A schedule of key Olympic events

From the parade of great athletes to the new motto: Discontinue Activity If You Feel Dizzy

A schedule of key Olympic eventsIt’s hard to believe the 2010 Winter Games are almost here. Has it really been four years since last we experienced the thrill of watching people we don’t know compete in sports we don’t care about?
A schedule of key events:

Feb. 11: On the eve of the Games, each athlete will be presented with an elegant Haida carving that depicts the god of clean urine. Snowboarders will use it as a bong.

Feb. 12: The eyes of the world turn to the opening ceremonies at B.C. Place, a pageant highlighted by the dazzling spectacle of the roof possibly not collapsing. On the floor: the Parade of Athletes. In the broadcast booth: the Parade of Reading Stuff They Found on Wikipedia.

Brian Williams: Here now, the team from Finland. The flag-bearer has a mole the size of a gumdrop on his left hip. He likes soup.

Lloyd Robertson: His club-footed aunt in Helsinki doubts the efficacy of socialism.

The ceremonies end with the igniting of the Olympic cauldron and the knowledge that for as long as this deeply symbolic flame remains alight, all the people of earth will be joined in the spirit of peace and harmony (does not apply to residents of the Middle East, most of Asia, all of Africa, the U.S. Congress, Brangelina or the dozens of voices in Glenn Beck’s head).

Feb. 13: Fifteen degrees and sunny: ladies’ freestyle moguls replaced by ladies’ freestyle Boggle.

Feb. 14: Medal presentations in the luge. The gold goes, yet again, to gravity. (Better luck in four years, friction.)

Feb. 15: Pairs’ free skate. International broadcasters: mind the “two references to Jamie Salé and David Pelletier” minimum.

Feb. 16: A survey conducted by the International Olympic Committee finds that, pound for pound, curlers are the “poundiest” of all Olympic athletes. The discovery prompts the IOC to amend its motto from “Faster, Higher, Stronger” to “Discontinue Activity If You Feel Dizzy.”

Feb. 17: Slow-motion replays of the two-man luge result in a 37 per cent increase in homoerotic urges worldwide.

Feb. 17: As the Canadian and U.S. teams annihilate their early-round opponents, IOC officials begin to wonder if they should replace women’s hockey with something more exciting and competitive, like Freestyle Driveway Shovelling or the 100-m Unintentional Downhill Stumble.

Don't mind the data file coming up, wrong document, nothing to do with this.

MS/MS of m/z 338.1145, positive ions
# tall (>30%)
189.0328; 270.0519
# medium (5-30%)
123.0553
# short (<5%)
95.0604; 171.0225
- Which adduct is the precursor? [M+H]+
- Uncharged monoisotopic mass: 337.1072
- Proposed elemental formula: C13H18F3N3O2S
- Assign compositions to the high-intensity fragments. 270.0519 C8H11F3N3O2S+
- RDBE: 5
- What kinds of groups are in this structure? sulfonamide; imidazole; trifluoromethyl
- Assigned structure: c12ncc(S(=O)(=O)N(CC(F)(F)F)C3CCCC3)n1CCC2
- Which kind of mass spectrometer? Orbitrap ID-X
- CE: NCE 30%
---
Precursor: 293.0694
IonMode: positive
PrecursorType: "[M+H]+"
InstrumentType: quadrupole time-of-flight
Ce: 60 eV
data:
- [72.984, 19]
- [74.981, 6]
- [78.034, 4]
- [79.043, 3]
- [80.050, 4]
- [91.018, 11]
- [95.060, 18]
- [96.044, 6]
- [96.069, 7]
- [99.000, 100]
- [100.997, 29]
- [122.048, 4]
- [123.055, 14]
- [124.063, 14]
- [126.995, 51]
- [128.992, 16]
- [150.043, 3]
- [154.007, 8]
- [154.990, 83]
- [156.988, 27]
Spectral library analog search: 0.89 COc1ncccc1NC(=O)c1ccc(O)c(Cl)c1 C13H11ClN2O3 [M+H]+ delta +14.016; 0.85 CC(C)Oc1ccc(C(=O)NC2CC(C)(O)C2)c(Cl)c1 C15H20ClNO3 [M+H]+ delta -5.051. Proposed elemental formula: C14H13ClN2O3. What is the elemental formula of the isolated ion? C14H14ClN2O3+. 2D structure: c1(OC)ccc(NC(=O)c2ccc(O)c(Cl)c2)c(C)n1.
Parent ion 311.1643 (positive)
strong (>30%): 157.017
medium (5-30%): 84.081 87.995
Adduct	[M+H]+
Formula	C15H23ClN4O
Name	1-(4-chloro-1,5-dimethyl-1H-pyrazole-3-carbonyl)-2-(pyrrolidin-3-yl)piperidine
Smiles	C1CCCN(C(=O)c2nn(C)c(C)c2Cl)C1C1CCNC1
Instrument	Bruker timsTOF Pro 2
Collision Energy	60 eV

Feb. 18: Men’s free skate. If it’s anything like the 2006 Games, this competition will resemble an epic gladiator battle, but with more sequins and falling down.

Feb. 19: NBC renews its tradition of airing heartwarming profiles of athletes who have endured tremendous sacrifice to make it to the Olympics. Tonight: goalie Ryan Miller, who for years has lived in Buffalo.

Feb. 20: NBC profiles a U.S. skier who battled cancer, fought diabetes, coped with deafness and is now poised to compete in the slalom without any internal organs.

Feb. 21: As part of the concert series that follows each night’s medal presentations, Trooper and Loverboy take the stage at B.C. Place. Their presence prompts IOC president Jacques Rogge to declare the Vancouver Games the best Olympics of the 1980s.

Feb. 22: Time for the final event in ice dancing. In keeping with the sport’s long-standing tradition, the presentation of medals will take place just prior to the competition.

Feb. 23: The medal round in men’s hockey begins. Time for Canadian men to give 110 per cent of the obligatory 110 per cent (that’s 121 per cent!). And time for the Americans to dredge up the Miracle on Ice. Some may recall that during the Salt Lake Games, the improbable victory at Lake Placid was credited by NBC with reversing an economic recession and setting in motion the end of the Cold War. With the benefit of eight more years of embellishment, it’s a safe bet Mike Eruzione and Co. will this time be credited with curing small pox and inventing casual Fridays.

Feb. 24: With only thin patches of snow left on the mountain, the ladies’ giant slalom is run over a course made from thousands of Expo ’86 tote bags.

Feb. 25: This is the night of the all-important free program in ladies’ figure skating. Non-gay guys: this is the night of the all-important nothing that will interest you.

Feb. 26: The actor Robert Pattinson has no apparent connection to the Games, but a columnist’s readership among young women invariably soars when the hunky actor’s name is printed in bold text.

Feb. 28: Men’s gold medal hockey game. If Canada makes the final, officials predict the TV audience for the game could reach 12 million viewers. If Canada doesn’t make the final, officials predict we’ll all be very sad.

Feb. 28: Under the watchful eye of the IOC president, a large crate is sealed during the closing ceremonies and prepared for shipment to Russia. Upon it are painted the words: “Warning: Contains Biathletes. Do Not Open ’Til 2014.”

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